|Sending Yourself Mail or Copyright Registration: not the same.|
|Myth: I think this has probably been covered and covered or is so elementary that everyone already knows this as true - do I correctly recall that with we anything we write, song, story, novel, poem, theatrical play, screenplay, we can make the copy[right] mark on, our name and the date and mail to ourselves and that is an effective, legal 'common law' copyright?|
may be value in receiving mail; nothing lifts the spirit like receiving
a screenplay or manuscript in the mail - that’s why Hollywood movie
producers are all so happy all the time. However, so far as the copyright
law is concerned there is almost zero value in mailing a copy of anything
to yourself. There may have been some truth to it prior to 1976; under
the “old copyright law” because some of your rights might
be saved without a registration – it might have been helpful in
proving your work was in existence prior to publication but there is no
value any more. Since 1989 the US Copyright law is that you have a copyright
in your work as soon as it’s in tangible form, when the pen is off
the paper, the worlds are on the computer screen, when the light hits
the proverbial film, when the music is on the tape. All of this came to
be when the US joined the Berne convention in 1989.
So why register your copyright?
The registration of a copyright provides significant benefits for one: establishment of a public record of your copyright claim. You get “bonuses” if the registration is made within three months from the date the work was made public, the legal definition of published. The benefits are that the work will be presumed to be yours; the facts as stated in the certificate are deemed evidence of those facts. This means that it is no longer up to you to prove you wrote the work but the burden now shifts to the defendant to prove you did not. Timely registration will also allow you to ask the court for a presumption of damages up to $150,000 per infringement instead of having to prove actual damages; you will also be permitted to ask the court to award you the costs of having to take the infringer to court, including reimbursement for your attorney fees. Registration is easy, fill out the copyright registration form for manuscripts available at (http://www.copyright.gov/forms/formtxi.pdf ) send it in with a copy of what is to be registered, the deposits, with a check for $30.
Presumption of damages as a practical matter means you can petition the court for the unpermitted use of your work as a lump sum; instead of being limited to actual damages which might limit your claim tolling up the infringements and then assigning a value to each one. You will have to discover the number of shirts made from the same guy you are accusing of using the work without permission. If you think that will be easy to discover, think again. If you cannot prove how you have been harmed by any claimed infringement the courts might consider your claim of damages too speculative and courts are reluctant to require payment of speculative damages - you won’t have to prove you lost a customer, lost a big order, or prove how many infringing copies they made - registration obviates the issue. With a registered copyright, the possibility that an infringer may have to pay your attorney’s fees plus their own may encourage a quick resolution to the dispute.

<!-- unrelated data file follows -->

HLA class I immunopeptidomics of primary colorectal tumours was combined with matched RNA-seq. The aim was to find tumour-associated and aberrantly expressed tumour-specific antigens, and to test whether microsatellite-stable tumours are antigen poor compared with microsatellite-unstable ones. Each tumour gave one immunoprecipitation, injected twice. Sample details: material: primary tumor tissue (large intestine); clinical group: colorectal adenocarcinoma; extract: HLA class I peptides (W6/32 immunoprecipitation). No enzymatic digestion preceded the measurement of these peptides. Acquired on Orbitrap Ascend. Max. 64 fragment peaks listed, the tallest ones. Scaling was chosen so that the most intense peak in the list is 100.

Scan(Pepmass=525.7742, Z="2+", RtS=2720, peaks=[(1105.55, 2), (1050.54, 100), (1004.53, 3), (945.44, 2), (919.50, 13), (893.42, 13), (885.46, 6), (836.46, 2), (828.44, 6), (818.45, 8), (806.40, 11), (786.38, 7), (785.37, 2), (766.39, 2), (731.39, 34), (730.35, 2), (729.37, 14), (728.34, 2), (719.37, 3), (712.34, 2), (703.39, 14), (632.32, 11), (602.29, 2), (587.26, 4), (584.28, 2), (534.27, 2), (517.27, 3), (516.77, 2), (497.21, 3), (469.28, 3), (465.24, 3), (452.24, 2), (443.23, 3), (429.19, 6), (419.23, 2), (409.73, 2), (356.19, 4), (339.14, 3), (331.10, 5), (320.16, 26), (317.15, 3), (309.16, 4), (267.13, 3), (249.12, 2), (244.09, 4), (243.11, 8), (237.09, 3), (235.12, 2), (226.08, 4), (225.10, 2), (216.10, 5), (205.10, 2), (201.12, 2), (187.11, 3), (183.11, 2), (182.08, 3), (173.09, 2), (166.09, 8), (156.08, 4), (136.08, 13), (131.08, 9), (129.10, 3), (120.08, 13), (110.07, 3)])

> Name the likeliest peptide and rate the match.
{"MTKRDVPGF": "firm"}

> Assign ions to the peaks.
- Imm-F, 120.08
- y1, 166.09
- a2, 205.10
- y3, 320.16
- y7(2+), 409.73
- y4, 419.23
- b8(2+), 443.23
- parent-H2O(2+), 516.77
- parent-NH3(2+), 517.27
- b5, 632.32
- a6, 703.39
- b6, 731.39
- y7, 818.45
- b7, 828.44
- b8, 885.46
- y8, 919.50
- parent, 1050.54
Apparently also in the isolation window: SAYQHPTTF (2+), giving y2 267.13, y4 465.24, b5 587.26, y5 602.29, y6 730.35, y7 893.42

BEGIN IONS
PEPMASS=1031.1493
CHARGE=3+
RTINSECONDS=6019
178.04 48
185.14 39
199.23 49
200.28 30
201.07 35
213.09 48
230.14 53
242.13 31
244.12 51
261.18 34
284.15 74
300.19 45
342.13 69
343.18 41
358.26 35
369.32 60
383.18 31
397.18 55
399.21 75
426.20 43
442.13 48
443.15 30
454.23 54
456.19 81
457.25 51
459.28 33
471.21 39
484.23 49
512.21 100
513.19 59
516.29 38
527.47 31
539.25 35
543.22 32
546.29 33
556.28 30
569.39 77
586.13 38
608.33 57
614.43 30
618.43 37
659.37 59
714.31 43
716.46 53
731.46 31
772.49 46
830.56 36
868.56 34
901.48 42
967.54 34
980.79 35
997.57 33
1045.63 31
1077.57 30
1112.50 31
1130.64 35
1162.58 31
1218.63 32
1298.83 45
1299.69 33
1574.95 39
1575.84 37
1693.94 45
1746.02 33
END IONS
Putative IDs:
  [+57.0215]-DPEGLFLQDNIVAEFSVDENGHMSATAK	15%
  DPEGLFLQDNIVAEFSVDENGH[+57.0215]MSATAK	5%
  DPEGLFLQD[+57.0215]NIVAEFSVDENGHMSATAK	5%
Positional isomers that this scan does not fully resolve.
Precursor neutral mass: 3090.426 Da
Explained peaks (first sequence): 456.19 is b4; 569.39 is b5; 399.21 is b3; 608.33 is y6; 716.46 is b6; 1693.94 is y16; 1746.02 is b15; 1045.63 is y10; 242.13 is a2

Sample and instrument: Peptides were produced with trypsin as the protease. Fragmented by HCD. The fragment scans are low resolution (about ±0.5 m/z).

You can, of course, register your work at any time during the life of the copyright, which is your lifetime plus 70 years under the current law. If the infringement comes after the registration you will have the full force of the protection but usually the infringement occurs before the registration. This means no presumption of damages and no attorney fees. For work that originated in the United States, you must have registered the work before you can commence an action for infringement. The courts have been very strict about registration and the availability of the rewards. The reasoning behind this is that part of the purpose of copyright protection is to “promote the progress of the … arts” and it is believed that purpose is better served by timely registration.
|This article is not intended as a substitute for legal advice. The specific facts that apply to your matter may make the outcome different than would be anticipated by you. You should consult with an attorney familiar with the issues and the laws.|